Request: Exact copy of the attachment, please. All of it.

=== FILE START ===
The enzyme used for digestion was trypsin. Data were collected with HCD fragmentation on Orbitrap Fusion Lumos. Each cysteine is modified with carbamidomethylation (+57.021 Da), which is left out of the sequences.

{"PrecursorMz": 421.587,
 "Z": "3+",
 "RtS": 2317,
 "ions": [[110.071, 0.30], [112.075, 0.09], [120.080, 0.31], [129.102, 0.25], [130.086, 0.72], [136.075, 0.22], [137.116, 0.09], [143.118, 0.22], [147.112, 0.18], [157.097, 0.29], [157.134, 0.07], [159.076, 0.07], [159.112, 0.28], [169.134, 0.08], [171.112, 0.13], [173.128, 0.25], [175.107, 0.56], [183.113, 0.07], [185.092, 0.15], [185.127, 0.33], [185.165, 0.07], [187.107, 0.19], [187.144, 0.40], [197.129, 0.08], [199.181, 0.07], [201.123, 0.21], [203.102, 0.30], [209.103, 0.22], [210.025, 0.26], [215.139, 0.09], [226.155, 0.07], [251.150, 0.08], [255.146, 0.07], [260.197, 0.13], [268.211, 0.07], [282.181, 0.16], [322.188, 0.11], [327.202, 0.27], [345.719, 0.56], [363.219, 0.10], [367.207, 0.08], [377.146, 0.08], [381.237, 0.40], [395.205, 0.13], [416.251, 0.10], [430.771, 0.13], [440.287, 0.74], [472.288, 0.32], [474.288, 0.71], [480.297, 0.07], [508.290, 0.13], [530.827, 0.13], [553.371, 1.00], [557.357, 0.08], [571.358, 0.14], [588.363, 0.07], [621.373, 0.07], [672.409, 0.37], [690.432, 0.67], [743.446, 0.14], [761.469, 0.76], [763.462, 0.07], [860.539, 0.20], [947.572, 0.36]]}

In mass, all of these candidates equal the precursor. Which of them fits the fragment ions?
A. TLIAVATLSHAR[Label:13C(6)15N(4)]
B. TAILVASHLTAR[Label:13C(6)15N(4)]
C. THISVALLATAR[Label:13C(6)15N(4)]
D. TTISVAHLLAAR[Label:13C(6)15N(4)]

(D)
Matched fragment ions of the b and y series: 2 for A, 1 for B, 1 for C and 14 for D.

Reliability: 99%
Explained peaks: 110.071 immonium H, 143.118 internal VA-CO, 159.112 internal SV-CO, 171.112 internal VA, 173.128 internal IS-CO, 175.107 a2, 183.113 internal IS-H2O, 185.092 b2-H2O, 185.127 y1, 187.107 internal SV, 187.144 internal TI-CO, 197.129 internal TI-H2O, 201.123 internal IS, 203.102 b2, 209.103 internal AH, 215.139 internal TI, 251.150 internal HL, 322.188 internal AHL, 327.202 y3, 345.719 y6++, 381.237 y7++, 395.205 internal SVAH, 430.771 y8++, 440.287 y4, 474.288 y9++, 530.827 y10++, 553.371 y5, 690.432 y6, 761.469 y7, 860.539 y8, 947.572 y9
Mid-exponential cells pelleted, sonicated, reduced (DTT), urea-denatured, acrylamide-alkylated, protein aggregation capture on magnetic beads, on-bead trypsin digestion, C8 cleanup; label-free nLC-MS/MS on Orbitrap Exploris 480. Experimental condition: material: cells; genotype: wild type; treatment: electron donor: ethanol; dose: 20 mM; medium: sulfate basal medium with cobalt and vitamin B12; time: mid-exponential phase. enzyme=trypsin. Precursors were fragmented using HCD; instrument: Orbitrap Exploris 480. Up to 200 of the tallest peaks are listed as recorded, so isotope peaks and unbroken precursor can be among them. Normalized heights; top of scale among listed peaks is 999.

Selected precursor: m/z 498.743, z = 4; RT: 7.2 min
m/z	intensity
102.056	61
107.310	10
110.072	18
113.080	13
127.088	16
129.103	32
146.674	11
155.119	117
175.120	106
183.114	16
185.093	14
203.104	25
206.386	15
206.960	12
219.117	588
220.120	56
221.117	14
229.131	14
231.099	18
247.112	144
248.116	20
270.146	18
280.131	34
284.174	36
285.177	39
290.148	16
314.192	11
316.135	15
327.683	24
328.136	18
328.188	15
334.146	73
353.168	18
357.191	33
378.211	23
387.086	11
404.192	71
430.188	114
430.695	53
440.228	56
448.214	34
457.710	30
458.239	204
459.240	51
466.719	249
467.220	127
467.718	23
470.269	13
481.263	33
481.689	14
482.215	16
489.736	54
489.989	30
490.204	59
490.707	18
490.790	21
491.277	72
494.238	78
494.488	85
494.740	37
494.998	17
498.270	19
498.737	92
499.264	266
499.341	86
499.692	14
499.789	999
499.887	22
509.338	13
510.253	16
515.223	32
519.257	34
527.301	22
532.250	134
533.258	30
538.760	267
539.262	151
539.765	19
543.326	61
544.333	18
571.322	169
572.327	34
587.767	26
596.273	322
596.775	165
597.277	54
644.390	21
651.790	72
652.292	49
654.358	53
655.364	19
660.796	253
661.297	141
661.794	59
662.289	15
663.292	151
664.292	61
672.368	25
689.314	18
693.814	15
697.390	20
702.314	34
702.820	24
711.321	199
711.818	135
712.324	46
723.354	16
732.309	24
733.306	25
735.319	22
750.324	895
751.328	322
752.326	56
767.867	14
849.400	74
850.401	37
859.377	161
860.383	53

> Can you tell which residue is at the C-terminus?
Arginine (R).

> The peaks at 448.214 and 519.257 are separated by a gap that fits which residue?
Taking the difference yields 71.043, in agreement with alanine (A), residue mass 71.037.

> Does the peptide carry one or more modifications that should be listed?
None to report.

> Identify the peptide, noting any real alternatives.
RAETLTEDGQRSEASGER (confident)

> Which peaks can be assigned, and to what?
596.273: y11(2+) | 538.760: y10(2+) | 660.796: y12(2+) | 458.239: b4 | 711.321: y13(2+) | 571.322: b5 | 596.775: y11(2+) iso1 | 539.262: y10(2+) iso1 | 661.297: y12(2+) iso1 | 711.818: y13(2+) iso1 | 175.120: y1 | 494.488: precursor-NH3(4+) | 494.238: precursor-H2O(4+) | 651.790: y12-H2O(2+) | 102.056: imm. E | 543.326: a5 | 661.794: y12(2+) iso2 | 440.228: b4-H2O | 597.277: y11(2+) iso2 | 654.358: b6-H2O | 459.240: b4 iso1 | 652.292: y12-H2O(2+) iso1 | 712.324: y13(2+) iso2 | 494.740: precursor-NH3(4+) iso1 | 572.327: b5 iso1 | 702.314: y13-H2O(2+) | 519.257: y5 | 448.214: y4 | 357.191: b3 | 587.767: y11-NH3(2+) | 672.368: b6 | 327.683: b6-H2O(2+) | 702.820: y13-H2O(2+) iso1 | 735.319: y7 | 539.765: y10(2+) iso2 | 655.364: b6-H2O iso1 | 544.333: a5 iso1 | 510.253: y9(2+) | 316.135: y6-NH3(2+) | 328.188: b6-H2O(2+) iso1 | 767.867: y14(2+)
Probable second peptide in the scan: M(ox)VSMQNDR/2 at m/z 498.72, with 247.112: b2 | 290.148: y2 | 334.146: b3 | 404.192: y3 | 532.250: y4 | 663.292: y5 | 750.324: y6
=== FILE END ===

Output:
The enzyme used for digestion was trypsin. Data were collected with HCD fragmentation on Orbitrap Fusion Lumos. Each cysteine is modified with carbamidomethylation (+57.021 Da), which is left out of the sequences.

{"PrecursorMz": 421.587,
 "Z": "3+",
 "RtS": 2317,
 "ions": [[110.071, 0.30], [112.075, 0.09], [120.080, 0.31], [129.102, 0.25], [130.086, 0.72], [136.075, 0.22], [137.116, 0.09], [143.118, 0.22], [147.112, 0.18], [157.097, 0.29], [157.134, 0.07], [159.076, 0.07], [159.112, 0.28], [169.134, 0.08], [171.112, 0.13], [173.128, 0.25], [175.107, 0.56], [183.113, 0.07], [185.092, 0.15], [185.127, 0.33], [185.165, 0.07], [187.107, 0.19], [187.144, 0.40], [197.129, 0.08], [199.181, 0.07], [201.123, 0.21], [203.102, 0.30], [209.103, 0.22], [210.025, 0.26], [215.139, 0.09], [226.155, 0.07], [251.150, 0.08], [255.146, 0.07], [260.197, 0.13], [268.211, 0.07], [282.181, 0.16], [322.188, 0.11], [327.202, 0.27], [345.719, 0.56], [363.219, 0.10], [367.207, 0.08], [377.146, 0.08], [381.237, 0.40], [395.205, 0.13], [416.251, 0.10], [430.771, 0.13], [440.287, 0.74], [472.288, 0.32], [474.288, 0.71], [480.297, 0.07], [508.290, 0.13], [530.827, 0.13], [553.371, 1.00], [557.357, 0.08], [571.358, 0.14], [588.363, 0.07], [621.373, 0.07], [672.409, 0.37], [690.432, 0.67], [743.446, 0.14], [761.469, 0.76], [763.462, 0.07], [860.539, 0.20], [947.572, 0.36]]}

In mass, all of these candidates equal the precursor. Which of them fits the fragment ions?
A. TLIAVATLSHAR[Label:13C(6)15N(4)]
B. TAILVASHLTAR[Label:13C(6)15N(4)]
C. THISVALLATAR[Label:13C(6)15N(4)]
D. TTISVAHLLAAR[Label:13C(6)15N(4)]

(D)
Matched fragment ions of the b and y series: 2 for A, 1 for B, 1 for C and 14 for D.

Reliability: 99%
Explained peaks: 110.071 immonium H, 143.118 internal VA-CO, 159.112 internal SV-CO, 171.112 internal VA, 173.128 internal IS-CO, 175.107 a2, 183.113 internal IS-H2O, 185.092 b2-H2O, 185.127 y1, 187.107 internal SV, 187.144 internal TI-CO, 197.129 internal TI-H2O, 201.123 internal IS, 203.102 b2, 209.103 internal AH, 215.139 internal TI, 251.150 internal HL, 322.188 internal AHL, 327.202 y3, 345.719 y6++, 381.237 y7++, 395.205 internal SVAH, 430.771 y8++, 440.287 y4, 474.288 y9++, 530.827 y10++, 553.371 y5, 690.432 y6, 761.469 y7, 860.539 y8, 947.572 y9
Mid-exponential cells pelleted, sonicated, reduced (DTT), urea-denatured, acrylamide-alkylated, protein aggregation capture on magnetic beads, on-bead trypsin digestion, C8 cleanup; label-free nLC-MS/MS on Orbitrap Exploris 480. Experimental condition: material: cells; genotype: wild type; treatment: electron donor: ethanol; dose: 20 mM; medium: sulfate basal medium with cobalt and vitamin B12; time: mid-exponential phase. enzyme=trypsin. Precursors were fragmented using HCD; instrument: Orbitrap Exploris 480. Up to 200 of the tallest peaks are listed as recorded, so isotope peaks and unbroken precursor can be among them. Normalized heights; top of scale among listed peaks is 999.

Selected precursor: m/z 498.743, z = 4; RT: 7.2 min
m/z	intensity
102.056	61
107.310	10
110.072	18
113.080	13
127.088	16
129.103	32
146.674	11
155.119	117
175.120	106
183.114	16
185.093	14
203.104	25
206.386	15
206.960	12
219.117	588
220.120	56
221.117	14
229.131	14
231.099	18
247.112	144
248.116	20
270.146	18
280.131	34
284.174	36
285.177	39
290.148	16
314.192	11
316.135	15
327.683	24
328.136	18
328.188	15
334.146	73
353.168	18
357.191	33
378.211	23
387.086	11
404.192	71
430.188	114
430.695	53
440.228	56
448.214	34
457.710	30
458.239	204
459.240	51
466.719	249
467.220	127
467.718	23
470.269	13
481.263	33
481.689	14
482.215	16
489.736	54
489.989	30
490.204	59
490.707	18
490.790	21
491.277	72
494.238	78
494.488	85
494.740	37
494.998	17
498.270	19
498.737	92
499.264	266
499.341	86
499.692	14
499.789	999
499.887	22
509.338	13
510.253	16
515.223	32
519.257	34
527.301	22
532.250	134
533.258	30
538.760	267
539.262	151
539.765	19
543.326	61
544.333	18
571.322	169
572.327	34
587.767	26
596.273	322
596.775	165
597.277	54
644.390	21
651.790	72
652.292	49
654.358	53
655.364	19
660.796	253
661.297	141
661.794	59
662.289	15
663.292	151
664.292	61
672.368	25
689.314	18
693.814	15
697.390	20
702.314	34
702.820	24
711.321	199
711.818	135
712.324	46
723.354	16
732.309	24
733.306	25
735.319	22
750.324	895
751.328	322
752.326	56
767.867	14
849.400	74
850.401	37
859.377	161
860.383	53

> Can you tell which residue is at the C-terminus?
Arginine (R).

> The peaks at 448.214 and 519.257 are separated by a gap that fits which residue?
Taking the difference yields 71.043, in agreement with alanine (A), residue mass 71.037.

> Does the peptide carry one or more modifications that should be listed?
None to report.

> Identify the peptide, noting any real alternatives.
RAETLTEDGQRSEASGER (confident)

> Which peaks can be assigned, and to what?
596.273: y11(2+) | 538.760: y10(2+) | 660.796: y12(2+) | 458.239: b4 | 711.321: y13(2+) | 571.322: b5 | 596.775: y11(2+) iso1 | 539.262: y10(2+) iso1 | 661.297: y12(2+) iso1 | 711.818: y13(2+) iso1 | 175.120: y1 | 494.488: precursor-NH3(4+) | 494.238: precursor-H2O(4+) | 651.790: y12-H2O(2+) | 102.056: imm. E | 543.326: a5 | 661.794: y12(2+) iso2 | 440.228: b4-H2O | 597.277: y11(2+) iso2 | 654.358: b6-H2O | 459.240: b4 iso1 | 652.292: y12-H2O(2+) iso1 | 712.324: y13(2+) iso2 | 494.740: precursor-NH3(4+) iso1 | 572.327: b5 iso1 | 702.314: y13-H2O(2+) | 519.257: y5 | 448.214: y4 | 357.191: b3 | 587.767: y11-NH3(2+) | 672.368: b6 | 327.683: b6-H2O(2+) | 702.820: y13-H2O(2+) iso1 | 735.319: y7 | 539.765: y10(2+) iso2 | 655.364: b6-H2O iso1 | 544.333: a5 iso1 | 510.253: y9(2+) | 316.135: y6-NH3(2+) | 328.188: b6-H2O(2+) iso1 | 767.867: y14(2+)
Probable second peptide in the scan: M(ox)VSMQNDR/2 at m/z 498.72, with 247.112: b2 | 290.148: y2 | 334.146: b3 | 404.192: y3 | 532.250: y4 | 663.292: y5 | 750.324: y6